Final Verdict
Purge

We had initially said that we thought there was space for both this game and Race for the Galaxy on the same game shelf. There is some truth to that because the games are mechanically different enough. Even though Roll for the Galaxy uses different mechanic to do it, the game does try to capture the same feel and tableau building of the card game. After many plays and trying to convince ourselves we are wrong, we have to conclude that it fails spectacularly at doing that. There are some people who consider this a replacement for Race for the Galaxy, and we disagree with that opinion. We both feel that Race for the Galaxy is the superior game, and we have come to both think there is no reason to have both.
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Tue Jul 19, 2016 4:30 am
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200 Words or Less: Mini-review Edition

sean johnson
United States
Edinburgh
Indiana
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The idea of these posts are to take a few ideas that I have thoughts on but not enough thoughts to really flesh out into a full post and write about each topic for 200 words or less. There are several games that I have played that my wife will probably not play, so these are my thoughts on those in short form. Given the world limit per game, this will just be opinions on the game. I am sure though if you are looking for a rule overview, it should not be hard to find. So here are my thoughts on five different games in 200 words or less:

Coup: Rebellion G54

I have played a lot of Coup, and I have played it a lot with the same groups of people. This is a game that suffers from serious group think, and that means that a lot of games played our similarity. That is why I love Coup Rebellion. It has the same deception and bluff game play but adds in a lot of variety. I really like how there are multiple roles for each card type, and they can be combined in a wide variety of configurations. Having a different layout of roles adds a new level of strategy, as I have to try and figure out what the best way to play each round. The downside is that every now and then the combination of cards works out so the game can reach a sort of stalemate or very stalled out state. I have only had that happened a couple of times out of dozens of games. This is my preferred way to play Coup and I imagine I will rack up the plays in this game as well.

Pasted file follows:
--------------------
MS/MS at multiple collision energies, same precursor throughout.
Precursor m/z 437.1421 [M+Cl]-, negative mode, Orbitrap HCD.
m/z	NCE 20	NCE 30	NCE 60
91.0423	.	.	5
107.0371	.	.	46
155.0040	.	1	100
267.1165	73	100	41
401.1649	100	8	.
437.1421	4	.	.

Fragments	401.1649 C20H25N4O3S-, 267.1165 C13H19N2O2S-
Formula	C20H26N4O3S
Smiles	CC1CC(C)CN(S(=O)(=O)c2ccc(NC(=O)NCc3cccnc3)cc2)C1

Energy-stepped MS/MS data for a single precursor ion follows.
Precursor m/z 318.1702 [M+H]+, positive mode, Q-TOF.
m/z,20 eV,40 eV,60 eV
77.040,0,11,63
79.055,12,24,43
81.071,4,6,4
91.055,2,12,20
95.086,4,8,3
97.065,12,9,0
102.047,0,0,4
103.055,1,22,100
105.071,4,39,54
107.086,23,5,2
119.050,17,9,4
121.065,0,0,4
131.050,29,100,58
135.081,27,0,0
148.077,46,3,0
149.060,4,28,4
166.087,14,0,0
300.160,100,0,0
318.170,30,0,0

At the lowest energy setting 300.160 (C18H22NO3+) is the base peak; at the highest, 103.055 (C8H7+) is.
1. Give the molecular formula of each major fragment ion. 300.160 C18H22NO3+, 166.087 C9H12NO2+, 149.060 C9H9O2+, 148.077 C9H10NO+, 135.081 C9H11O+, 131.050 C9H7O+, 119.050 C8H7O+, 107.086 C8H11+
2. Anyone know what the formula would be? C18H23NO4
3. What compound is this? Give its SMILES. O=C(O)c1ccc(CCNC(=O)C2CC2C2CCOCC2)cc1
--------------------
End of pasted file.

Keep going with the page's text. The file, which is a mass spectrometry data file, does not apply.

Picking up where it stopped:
Deception: Murder in Hong Kong

I really enjoy the experience of playing Mysterium. The activity of trying to communicate concepts in abstract ways so that other players can “get it” is a really enjoyable experience. I also like traitor mechanics where one team tries to sabotage the other. This game combines those two experiences wonderfully. This game is really well designed as many of the clues that the technician can give tend to always fit more than a single picture. This is where everyone has to get creative. This includes the murder, because they have to derail the investigation without giving themselves away. While I love the concept of this game, and I had a lot of fun with the experience I do wonder about the balance. I have played the game several times with different groups, and the investigators won every time. In fact, only once was it even close. I think playing with the accomplice is a must, but even then I wonder if it is too easy for the investigators to win.

Time Bomb

I have played this game as Time Bomb, but it is being reprinted as Don’t Mess with Cthulhu. This is another game in the social deduction category. Players are on two teams and the good team wins by picking the successes, while the bad team wants the one bad card to get picked. I like the concept of this game, and I do like this genre. This is one of the quickest games of this nature, but I do not think I care much for it. I have played it several times now, and it seems the terrorist players always win. There is no reason for the terrorist players not to tell the truth until they get the bomb. It is also too easy for one terrorist to play it straight and then cut the wire of the other one. I think every time I have played this game the terrorist have won, and that has left me with little desire to play it much more.